Opening game against Auburn in the Georgia Dome, and it’s Reggie Bonnafon starting at quarterback. Lamar Jackson would finish the game, however. For the rest of the way, it was a back and forth of Lamar and Bolin at QB. Gardner was too injured to play at all. Reggie would only throw 24 passes for the season after throwing 120 as a freshman.
So what does he do? Bury himself on the QB depth chart and not contribute? Absolutely not. Bobby Petrino knew that Reggie was too good of an athlete to keep him on the sidelines. So rather than just being a second or third string quarterback that is relaying plays in to the starter, Reggie caught passes as a wide receiver. He ran the ball as a running back. This was another time when he displayed his “Louisville First” attitude. As fast as Lamar Jackson runs by defenders now, Reggie had lost his starting quarterback spot. He could have sulked and pouted. He chose to help the team in whatever way he could.
He finished his sophomore season with 10 catches for 105 yards and 45 rushes for 175 yards.
Between his sophomore and junior seasons, the coaching staff moved Reggie to full-time receiver. The quarterback spot clearly was Lamar Jackson’s. Kyle Bolin was more than a formidable backup. So that spot was good to go. Now Reggie was going back to his position he played as a junior at Trinity. With targets like Jamari Staples, James Quick, Cole Hikutini, and Jaylen Smith, Bonnafon didn’t put up huge numbers. He had 13 catches for 159 yards and five of those were touchdowns. He only rushed the ball five times for seven yards. So he was clearly a wide receiver.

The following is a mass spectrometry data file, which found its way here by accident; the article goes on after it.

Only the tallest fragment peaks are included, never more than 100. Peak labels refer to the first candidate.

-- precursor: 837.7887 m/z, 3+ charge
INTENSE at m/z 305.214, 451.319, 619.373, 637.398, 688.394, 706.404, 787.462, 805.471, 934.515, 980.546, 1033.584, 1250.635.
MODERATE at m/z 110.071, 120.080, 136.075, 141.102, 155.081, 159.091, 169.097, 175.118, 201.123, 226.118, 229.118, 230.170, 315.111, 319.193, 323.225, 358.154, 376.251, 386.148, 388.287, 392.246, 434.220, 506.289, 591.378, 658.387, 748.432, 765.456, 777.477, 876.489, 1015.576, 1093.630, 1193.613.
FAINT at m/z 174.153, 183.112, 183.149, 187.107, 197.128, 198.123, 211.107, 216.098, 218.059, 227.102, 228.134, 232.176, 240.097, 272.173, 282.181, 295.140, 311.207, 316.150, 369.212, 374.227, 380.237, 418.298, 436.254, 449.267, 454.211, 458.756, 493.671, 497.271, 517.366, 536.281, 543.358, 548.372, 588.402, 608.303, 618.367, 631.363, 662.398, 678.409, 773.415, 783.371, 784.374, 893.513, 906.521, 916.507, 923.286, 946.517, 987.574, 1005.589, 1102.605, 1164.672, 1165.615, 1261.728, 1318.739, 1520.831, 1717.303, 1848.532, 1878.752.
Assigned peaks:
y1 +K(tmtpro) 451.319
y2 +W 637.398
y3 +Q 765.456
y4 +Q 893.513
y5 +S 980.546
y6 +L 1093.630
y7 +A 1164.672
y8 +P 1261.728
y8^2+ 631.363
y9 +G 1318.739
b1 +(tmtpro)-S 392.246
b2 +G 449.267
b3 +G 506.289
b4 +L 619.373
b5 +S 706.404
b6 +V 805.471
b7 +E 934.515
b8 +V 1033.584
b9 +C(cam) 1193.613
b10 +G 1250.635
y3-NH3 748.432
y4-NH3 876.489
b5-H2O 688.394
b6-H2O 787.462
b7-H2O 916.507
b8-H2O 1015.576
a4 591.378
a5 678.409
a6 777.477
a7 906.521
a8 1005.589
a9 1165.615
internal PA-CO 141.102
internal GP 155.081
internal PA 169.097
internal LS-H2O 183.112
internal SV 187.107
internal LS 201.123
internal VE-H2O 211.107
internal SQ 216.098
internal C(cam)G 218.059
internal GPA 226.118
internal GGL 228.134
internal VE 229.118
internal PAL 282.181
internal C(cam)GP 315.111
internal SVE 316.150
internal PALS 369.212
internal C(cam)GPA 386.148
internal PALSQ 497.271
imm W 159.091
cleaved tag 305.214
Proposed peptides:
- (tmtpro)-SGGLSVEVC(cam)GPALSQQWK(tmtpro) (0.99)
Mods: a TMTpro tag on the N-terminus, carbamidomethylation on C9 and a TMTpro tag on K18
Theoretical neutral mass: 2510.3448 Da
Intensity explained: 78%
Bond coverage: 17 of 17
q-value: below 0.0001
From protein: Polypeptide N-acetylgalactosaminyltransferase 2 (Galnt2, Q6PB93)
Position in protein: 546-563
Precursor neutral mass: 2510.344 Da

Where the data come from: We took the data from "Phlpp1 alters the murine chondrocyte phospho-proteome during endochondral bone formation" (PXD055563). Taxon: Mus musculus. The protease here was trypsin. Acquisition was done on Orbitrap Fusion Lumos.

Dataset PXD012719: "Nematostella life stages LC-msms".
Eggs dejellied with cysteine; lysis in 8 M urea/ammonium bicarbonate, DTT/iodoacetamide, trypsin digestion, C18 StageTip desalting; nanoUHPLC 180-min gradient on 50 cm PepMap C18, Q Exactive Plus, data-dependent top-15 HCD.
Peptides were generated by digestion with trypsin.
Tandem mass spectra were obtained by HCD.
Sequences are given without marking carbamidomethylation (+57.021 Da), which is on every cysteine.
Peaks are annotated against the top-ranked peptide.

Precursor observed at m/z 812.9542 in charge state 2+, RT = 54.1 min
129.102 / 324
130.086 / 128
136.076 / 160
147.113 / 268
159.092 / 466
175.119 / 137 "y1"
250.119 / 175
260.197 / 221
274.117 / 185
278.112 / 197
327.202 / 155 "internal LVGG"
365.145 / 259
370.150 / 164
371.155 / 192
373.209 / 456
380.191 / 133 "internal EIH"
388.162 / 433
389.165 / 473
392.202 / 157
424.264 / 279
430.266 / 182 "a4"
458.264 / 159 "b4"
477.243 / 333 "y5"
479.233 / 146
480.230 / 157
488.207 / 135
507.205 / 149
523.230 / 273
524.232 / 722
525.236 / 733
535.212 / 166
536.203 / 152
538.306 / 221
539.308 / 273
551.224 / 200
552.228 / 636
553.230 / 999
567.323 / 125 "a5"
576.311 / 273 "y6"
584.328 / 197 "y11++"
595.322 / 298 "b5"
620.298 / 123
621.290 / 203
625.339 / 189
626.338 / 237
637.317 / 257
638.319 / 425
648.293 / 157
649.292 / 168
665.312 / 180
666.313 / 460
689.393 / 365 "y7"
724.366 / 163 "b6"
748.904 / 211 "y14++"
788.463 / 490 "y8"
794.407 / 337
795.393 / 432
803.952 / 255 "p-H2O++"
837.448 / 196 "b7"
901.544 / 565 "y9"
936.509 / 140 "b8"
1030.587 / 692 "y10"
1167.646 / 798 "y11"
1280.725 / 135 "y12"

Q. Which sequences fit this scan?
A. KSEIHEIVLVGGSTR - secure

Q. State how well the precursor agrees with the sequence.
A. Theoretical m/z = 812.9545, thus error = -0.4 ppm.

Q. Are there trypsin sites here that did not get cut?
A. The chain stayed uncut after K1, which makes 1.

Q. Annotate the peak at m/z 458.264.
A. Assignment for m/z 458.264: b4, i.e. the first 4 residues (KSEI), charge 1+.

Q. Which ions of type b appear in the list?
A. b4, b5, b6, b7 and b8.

Now Reggie has moved to running back. He can still line up as receiver and catch passes. He has already done that in Louisville’s only game this season. As a rusher against Purdue, he had six carries for 33 yards and a touchdown, an average of 5.5 yards per carry. Just making plays wherever he is needed.
Back in July at ACC media day, Bobby Petrino said "Reggie is real close to my heart because he is the ultimate team player. There is no question about that. He'll do anything he can possibly do to help us win."
Quarterback, wide receiver, running back. I just call Reggie Bonnafon a football player. The ultimate team player. He grew up in this city and cheered for the Cards just like many of us did. He got to live out his dream by playing for his hometown school. He faced adversity like no other as a freshman after suddenly losing a parent. He lost his job as the starting quarterback. Yet here he is as a senior, literally doing whatever is best for the team and the program. He won’t have the best stats we have ever seen. He may not win any national post-season awards. People around the country may not know much about him. But he is absolutely the perfect example of “Louisville First”, and I certainly hope that everyone recognizes and appreciates the “team first, not me first” attitude that Reggie personifies.
We are lucky to have Reggie Bonnafon on our team.